It’s easy and addictive: simply rate the greater impact on psychology between pairs of psychologists (click here), or learn a bunch exploring the full profiles (click here); also check out the current ranking lists (click here)!

Enjoy!

Current Top Ten Standings:

  1. B. F. Skinner (1683)
  2. William James (1599)
  3. Jean Piaget (1596)
  4. Ivan Pavlov (1594)
  5. Sigmund Freud (1567)
  6. Wilhelm Wundt (1554)
  7. Charles Darwin (1543)
  8. Albert Bandura (1534)
  9. John B. Watson (1510)
  10. Edward Thorndike (1500)

Current Top Ten Women (the first ranked #77 overall):

  1. Eleanor J. Gibson (1328)
  2. Anna Freud (1316)
  3. Elizabeth Loftus (1315)
  4. Karen Horney (1313)
  5. Mary Ainsworth (1284)
  6. Anne Anastasi (1280)
  7. Maria Montessori (1280)
  8. Margaret Floy Washburn (1264)
  9. Melanie Klein (1237)
  10. Sandra Bem (1226)

 

Find out more about the project and methods here.

Share on Facebook

The Monitor on research directions @ The Kinsey Institute

2015-10-kinsey_tcm7-192230The latest edition of Monitor on Psychology includes a short piece by Rebecca Clay about the history and current status of psychological work at The Kinsey Institute, offering those in the field an opportunity to touch base with the work that is being done there.

Info from Drucker’s 2014 volume is used to establish how the institute’s inception and early work relates to, and differs from, its recent research directions and expansion of focus to include work on relationships as well as sexuality. Their research programs on condom usage, sex and immunity, and the impact of technology on communication in sexual relations are featured.

Read the article, with more details about the relevant researchers and administration of the institute, here.

Share on Facebook

LSD Research, “Normal Controls,” and the Making of “Vulnerable Populations”

In a recent piece on the Somatosphere blog, historian Laura Stark describes the making of “vulnerable populations” in medical experimentation. Currently writing a book on the emergence of “normal control” subjects in medical research, Stark uses her research on LSD experimentation at the US National Institutes of Health post-WWII to discuss the idea of “vulnerable populations.” The above video features excerpts from some of Stark’s oral history interviews with research subjects used as “normal controls” in this research.

As she describes in “How to make a “vulnerable population”,”

The category of the “vulnerable population” is itself a product of modern (American) bioethics, which invented the concept in its recent vintage and gave it specific meaning in public parlance. The field of modern bioethics emerged in the 1960s and 1970s, and in the post civil-rights period, the bioethical concept of the “vulnerable population” was coded with contemporary rights-based concerns: about minorities, about prisoners, and more. The specific meanings and people associated with “vulnerable populations” were embedded in 1970s human-subjects regulation, as well as in popular discourse….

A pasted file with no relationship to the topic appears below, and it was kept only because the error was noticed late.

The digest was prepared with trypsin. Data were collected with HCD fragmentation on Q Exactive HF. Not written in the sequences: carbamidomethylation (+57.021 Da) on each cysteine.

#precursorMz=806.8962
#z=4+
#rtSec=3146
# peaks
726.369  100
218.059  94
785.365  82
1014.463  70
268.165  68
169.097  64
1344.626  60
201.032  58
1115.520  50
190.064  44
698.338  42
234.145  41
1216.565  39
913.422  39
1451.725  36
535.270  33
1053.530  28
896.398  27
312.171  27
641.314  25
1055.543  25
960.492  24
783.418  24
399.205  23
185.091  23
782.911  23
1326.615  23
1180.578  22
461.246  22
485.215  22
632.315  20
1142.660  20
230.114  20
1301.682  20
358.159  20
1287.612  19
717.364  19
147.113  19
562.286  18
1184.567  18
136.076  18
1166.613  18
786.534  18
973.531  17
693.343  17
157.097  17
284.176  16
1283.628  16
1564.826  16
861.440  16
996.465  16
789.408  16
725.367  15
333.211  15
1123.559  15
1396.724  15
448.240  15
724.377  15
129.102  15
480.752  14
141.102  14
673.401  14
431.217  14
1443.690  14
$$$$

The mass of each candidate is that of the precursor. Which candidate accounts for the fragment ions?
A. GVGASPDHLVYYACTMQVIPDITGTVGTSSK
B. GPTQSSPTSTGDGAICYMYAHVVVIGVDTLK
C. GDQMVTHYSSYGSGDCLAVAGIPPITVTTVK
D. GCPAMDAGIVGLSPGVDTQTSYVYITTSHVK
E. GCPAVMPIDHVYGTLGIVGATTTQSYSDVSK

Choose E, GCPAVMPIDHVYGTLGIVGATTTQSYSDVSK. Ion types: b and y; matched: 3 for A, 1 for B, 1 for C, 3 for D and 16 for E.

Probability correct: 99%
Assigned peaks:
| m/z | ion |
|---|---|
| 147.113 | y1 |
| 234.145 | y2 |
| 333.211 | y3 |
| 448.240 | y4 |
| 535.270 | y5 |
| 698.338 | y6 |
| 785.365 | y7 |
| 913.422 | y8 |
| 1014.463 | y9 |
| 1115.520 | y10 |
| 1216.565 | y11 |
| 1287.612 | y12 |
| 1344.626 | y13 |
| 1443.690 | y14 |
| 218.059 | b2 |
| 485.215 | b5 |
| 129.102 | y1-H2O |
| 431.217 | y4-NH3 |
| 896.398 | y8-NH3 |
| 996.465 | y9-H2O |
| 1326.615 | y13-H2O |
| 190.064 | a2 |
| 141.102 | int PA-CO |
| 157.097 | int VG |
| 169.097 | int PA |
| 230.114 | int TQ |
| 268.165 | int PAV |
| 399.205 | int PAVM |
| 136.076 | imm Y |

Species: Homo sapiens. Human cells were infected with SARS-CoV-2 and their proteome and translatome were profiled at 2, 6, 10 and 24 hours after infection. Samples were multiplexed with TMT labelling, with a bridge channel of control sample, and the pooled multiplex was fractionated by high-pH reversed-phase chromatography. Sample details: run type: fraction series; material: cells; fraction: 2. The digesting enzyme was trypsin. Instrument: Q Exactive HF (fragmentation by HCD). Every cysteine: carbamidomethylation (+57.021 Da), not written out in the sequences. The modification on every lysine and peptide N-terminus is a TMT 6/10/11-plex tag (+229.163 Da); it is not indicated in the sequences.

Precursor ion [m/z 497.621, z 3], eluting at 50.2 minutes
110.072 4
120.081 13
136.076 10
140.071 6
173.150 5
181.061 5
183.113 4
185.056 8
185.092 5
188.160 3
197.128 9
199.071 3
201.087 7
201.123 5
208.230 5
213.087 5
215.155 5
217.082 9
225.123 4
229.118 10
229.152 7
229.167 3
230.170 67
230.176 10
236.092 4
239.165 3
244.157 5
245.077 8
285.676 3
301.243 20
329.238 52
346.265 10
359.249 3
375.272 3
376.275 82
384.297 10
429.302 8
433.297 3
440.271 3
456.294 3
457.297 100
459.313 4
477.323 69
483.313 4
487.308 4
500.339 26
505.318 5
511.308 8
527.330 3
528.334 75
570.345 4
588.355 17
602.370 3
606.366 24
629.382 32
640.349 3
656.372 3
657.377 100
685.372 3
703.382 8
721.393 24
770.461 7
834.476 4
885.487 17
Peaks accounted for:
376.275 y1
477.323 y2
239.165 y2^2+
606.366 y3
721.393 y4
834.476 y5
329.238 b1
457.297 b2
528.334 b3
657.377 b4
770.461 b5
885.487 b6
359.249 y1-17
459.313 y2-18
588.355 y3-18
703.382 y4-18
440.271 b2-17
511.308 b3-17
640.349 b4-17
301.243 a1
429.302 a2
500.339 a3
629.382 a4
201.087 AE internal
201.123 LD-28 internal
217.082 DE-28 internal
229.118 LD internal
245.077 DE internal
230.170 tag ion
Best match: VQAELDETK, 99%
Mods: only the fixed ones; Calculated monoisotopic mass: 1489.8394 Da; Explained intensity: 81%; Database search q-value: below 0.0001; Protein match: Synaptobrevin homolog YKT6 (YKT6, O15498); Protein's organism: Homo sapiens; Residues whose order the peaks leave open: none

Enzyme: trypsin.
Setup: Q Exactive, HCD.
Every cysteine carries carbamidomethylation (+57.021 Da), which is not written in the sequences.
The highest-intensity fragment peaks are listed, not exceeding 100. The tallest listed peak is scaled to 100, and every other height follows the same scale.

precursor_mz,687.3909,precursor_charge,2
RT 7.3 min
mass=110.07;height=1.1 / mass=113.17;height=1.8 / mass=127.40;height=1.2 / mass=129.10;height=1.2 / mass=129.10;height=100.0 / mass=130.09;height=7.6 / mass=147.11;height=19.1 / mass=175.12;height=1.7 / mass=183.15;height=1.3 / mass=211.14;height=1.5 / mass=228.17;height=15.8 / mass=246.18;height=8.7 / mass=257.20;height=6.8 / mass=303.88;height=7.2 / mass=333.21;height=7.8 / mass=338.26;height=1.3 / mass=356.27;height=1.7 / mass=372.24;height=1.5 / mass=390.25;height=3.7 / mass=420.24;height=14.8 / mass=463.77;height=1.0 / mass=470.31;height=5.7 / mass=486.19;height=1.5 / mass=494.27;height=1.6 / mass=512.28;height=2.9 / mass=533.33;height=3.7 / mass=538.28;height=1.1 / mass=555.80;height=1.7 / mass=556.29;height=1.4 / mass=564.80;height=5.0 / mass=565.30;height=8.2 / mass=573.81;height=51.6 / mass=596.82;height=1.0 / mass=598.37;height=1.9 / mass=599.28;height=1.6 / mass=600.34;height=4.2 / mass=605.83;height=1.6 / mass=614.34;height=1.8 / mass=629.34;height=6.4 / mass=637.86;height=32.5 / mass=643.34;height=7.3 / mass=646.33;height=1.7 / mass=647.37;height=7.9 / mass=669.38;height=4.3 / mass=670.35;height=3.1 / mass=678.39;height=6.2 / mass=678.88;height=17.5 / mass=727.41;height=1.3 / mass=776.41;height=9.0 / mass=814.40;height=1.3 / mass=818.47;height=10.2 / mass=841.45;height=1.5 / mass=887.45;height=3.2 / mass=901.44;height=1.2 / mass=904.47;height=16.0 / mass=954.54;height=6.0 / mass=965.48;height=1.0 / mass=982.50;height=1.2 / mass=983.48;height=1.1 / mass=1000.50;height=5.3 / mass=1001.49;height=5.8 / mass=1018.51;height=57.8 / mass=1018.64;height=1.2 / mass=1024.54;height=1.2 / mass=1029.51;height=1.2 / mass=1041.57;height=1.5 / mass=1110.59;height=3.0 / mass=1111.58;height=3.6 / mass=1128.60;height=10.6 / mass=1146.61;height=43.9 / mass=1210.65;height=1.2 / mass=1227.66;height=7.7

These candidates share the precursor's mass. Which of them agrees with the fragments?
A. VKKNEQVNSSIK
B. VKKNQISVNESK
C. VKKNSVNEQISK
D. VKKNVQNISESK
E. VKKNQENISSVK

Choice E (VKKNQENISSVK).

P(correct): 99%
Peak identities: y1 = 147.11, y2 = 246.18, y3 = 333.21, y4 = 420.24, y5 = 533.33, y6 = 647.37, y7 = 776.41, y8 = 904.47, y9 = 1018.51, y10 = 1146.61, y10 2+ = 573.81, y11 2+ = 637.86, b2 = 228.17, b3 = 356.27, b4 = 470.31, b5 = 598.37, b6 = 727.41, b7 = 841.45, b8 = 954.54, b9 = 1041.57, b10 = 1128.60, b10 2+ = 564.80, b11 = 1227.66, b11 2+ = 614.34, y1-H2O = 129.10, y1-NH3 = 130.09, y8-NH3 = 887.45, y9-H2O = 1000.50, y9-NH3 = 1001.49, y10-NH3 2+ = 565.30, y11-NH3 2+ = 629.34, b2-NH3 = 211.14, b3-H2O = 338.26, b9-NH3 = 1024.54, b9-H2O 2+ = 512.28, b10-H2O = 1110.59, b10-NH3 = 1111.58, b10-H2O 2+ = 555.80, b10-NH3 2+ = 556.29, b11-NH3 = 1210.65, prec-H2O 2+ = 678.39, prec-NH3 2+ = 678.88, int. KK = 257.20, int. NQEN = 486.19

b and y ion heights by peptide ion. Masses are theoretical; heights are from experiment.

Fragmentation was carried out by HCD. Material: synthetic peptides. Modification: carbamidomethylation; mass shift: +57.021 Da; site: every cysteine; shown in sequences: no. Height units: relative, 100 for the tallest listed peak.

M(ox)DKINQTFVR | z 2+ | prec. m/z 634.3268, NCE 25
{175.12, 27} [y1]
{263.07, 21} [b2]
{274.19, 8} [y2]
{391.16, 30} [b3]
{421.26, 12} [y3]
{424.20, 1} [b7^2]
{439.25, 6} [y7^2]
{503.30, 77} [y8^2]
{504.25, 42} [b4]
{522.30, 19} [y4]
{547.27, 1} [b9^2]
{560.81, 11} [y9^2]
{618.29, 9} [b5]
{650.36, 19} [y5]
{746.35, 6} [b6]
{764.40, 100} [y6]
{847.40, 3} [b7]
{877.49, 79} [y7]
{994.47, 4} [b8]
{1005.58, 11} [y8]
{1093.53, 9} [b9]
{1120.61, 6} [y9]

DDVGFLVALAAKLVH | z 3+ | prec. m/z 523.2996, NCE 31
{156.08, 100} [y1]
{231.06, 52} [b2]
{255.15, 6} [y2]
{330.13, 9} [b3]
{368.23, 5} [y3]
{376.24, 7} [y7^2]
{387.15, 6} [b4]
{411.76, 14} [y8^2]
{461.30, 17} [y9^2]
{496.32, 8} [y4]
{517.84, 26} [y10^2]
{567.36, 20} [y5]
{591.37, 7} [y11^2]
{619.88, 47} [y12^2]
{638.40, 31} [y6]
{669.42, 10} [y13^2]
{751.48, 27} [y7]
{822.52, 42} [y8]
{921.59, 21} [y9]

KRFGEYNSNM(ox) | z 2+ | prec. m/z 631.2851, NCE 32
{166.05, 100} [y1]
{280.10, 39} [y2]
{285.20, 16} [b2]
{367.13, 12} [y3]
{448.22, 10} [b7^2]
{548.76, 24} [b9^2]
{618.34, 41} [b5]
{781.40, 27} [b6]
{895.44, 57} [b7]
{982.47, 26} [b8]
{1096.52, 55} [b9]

The concepts of modern bioethics operate at another level, too. Ian Hacking coined the term “moral kinds” to tag what he called meta-ethical issues that people—including scholars—come to embody. We are working to develop Ian Hacking’s framework to show how law (especially U.S. human-subjects regulations) shapes both the memory practices of historical actors and the interpretive practices of present-day scholars. In sum, we are interested in how the concepts of bioethics, such as “vulnerable populations” codified in 1974 and later extended beyond the United States, have narrowed the range of possibilities available to scholars for interpreting empirical evidence. We like Hacking’s approach because it offers a way to investigate how the governing moral sensibilities of a specific time and place both constrain and liberate scholars themselves. The secular, North American, rights-revolution ethos of modern bioethics, we suggest, limits how questions about research practices in the human sciences are conceptualized, and can deflect questions about the historicity of the discipline of bioethics as a knowledge-making enterprise in its own right. We aim to explore medical knowledge-making alongside the ontology of modern bioethics—to ask how, when, where, and with what effects the terms and priorities of this expert domain developed. In doing so, we hope to capture a fuller repertoire of institutions, sensibilities, and activities that eventually came to constitute modern science and biomedicine.

Read the full post online here.

Share on Facebook